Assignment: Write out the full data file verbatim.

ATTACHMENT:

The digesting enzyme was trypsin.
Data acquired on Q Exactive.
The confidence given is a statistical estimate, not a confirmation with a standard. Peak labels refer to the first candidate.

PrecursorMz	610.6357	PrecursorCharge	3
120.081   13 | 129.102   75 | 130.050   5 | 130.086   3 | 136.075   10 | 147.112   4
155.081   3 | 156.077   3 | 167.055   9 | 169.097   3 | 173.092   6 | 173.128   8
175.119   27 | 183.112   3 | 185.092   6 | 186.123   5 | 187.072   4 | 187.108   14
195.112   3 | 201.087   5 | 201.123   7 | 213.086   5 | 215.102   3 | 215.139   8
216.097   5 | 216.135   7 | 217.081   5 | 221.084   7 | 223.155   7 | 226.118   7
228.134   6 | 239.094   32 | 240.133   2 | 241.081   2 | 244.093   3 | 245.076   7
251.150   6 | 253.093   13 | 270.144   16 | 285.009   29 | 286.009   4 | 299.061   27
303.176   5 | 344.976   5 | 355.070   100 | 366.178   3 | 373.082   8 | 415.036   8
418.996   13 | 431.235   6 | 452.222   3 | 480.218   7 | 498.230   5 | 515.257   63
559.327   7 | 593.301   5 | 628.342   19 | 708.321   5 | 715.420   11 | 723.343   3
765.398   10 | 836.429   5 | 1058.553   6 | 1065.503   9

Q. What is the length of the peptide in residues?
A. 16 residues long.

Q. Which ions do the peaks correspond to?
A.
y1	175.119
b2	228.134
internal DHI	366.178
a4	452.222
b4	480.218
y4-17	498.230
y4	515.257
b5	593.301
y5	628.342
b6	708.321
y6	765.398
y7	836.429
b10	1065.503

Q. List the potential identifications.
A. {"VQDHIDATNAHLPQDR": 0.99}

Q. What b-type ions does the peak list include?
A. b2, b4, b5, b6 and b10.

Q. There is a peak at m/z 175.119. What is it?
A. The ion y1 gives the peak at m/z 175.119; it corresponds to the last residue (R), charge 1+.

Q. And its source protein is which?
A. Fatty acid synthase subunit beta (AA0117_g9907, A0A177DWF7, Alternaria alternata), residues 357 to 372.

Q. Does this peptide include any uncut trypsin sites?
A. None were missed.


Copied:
The digesting enzyme was trypsin.
Data acquired on Q Exactive.
The confidence given is a statistical estimate, not a confirmation with a standard. Peak labels refer to the first candidate.

PrecursorMz	610.6357	PrecursorCharge	3
120.081   13 | 129.102   75 | 130.050   5 | 130.086   3 | 136.075   10 | 147.112   4
155.081   3 | 156.077   3 | 167.055   9 | 169.097   3 | 173.092   6 | 173.128   8
175.119   27 | 183.112   3 | 185.092   6 | 186.123   5 | 187.072   4 | 187.108   14
195.112   3 | 201.087   5 | 201.123   7 | 213.086   5 | 215.102   3 | 215.139   8
216.097   5 | 216.135   7 | 217.081   5 | 221.084   7 | 223.155   7 | 226.118   7
228.134   6 | 239.094   32 | 240.133   2 | 241.081   2 | 244.093   3 | 245.076   7
251.150   6 | 253.093   13 | 270.144   16 | 285.009   29 | 286.009   4 | 299.061   27
303.176   5 | 344.976   5 | 355.070   100 | 366.178   3 | 373.082   8 | 415.036   8
418.996   13 | 431.235   6 | 452.222   3 | 480.218   7 | 498.230   5 | 515.257   63
559.327   7 | 593.301   5 | 628.342   19 | 708.321   5 | 715.420   11 | 723.343   3
765.398   10 | 836.429   5 | 1058.553   6 | 1065.503   9

Q. What is the length of the peptide in residues?
A. 16 residues long.

Q. Which ions do the peaks correspond to?
A.
y1	175.119
b2	228.134
internal DHI	366.178
a4	452.222
b4	480.218
y4-17	498.230
y4	515.257
b5	593.301
y5	628.342
b6	708.321
y6	765.398
y7	836.429
b10	1065.503

Q. List the potential identifications.
A. {"VQDHIDATNAHLPQDR": 0.99}

Q. What b-type ions does the peak list include?
A. b2, b4, b5, b6 and b10.

Q. There is a peak at m/z 175.119. What is it?
A. The ion y1 gives the peak at m/z 175.119; it corresponds to the last residue (R), charge 1+.

Q. And its source protein is which?
A. Fatty acid synthase subunit beta (AA0117_g9907, A0A177DWF7, Alternaria alternata), residues 357 to 372.

Q. Does this peptide include any uncut trypsin sites?
A. None were missed.